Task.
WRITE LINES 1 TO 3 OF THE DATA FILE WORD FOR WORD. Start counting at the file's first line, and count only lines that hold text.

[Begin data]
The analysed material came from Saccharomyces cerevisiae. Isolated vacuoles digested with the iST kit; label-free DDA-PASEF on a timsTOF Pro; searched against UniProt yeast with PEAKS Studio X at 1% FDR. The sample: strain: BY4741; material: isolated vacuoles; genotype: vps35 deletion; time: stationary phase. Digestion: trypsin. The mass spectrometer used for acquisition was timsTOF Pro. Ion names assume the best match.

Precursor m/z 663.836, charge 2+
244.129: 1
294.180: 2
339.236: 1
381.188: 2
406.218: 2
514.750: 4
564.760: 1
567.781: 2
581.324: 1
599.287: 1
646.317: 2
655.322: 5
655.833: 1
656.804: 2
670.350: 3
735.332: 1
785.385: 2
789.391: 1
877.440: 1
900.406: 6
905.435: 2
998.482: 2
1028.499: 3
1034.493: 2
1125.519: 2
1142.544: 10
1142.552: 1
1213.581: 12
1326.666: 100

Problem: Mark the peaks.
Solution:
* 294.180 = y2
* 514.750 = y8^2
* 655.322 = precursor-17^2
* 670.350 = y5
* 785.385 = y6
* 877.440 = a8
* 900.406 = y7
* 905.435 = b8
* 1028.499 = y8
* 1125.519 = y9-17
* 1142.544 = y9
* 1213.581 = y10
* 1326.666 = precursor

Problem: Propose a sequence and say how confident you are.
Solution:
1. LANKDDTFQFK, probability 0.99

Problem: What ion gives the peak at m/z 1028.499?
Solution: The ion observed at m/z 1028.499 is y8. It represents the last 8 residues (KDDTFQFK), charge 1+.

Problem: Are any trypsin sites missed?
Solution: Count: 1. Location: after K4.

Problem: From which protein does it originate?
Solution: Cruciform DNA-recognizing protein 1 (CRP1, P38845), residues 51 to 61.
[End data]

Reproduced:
The analysed material came from Saccharomyces cerevisiae. Isolated vacuoles digested with the iST kit; label-free DDA-PASEF on a timsTOF Pro; searched against UniProt yeast with PEAKS Studio X at 1% FDR. The sample: strain: BY4741; material: isolated vacuoles; genotype: vps35 deletion; time: stationary phase. Digestion: trypsin. The mass spectrometer used for acquisition was timsTOF Pro. Ion names assume the best match.

Precursor m/z 663.836, charge 2+
244.129: 1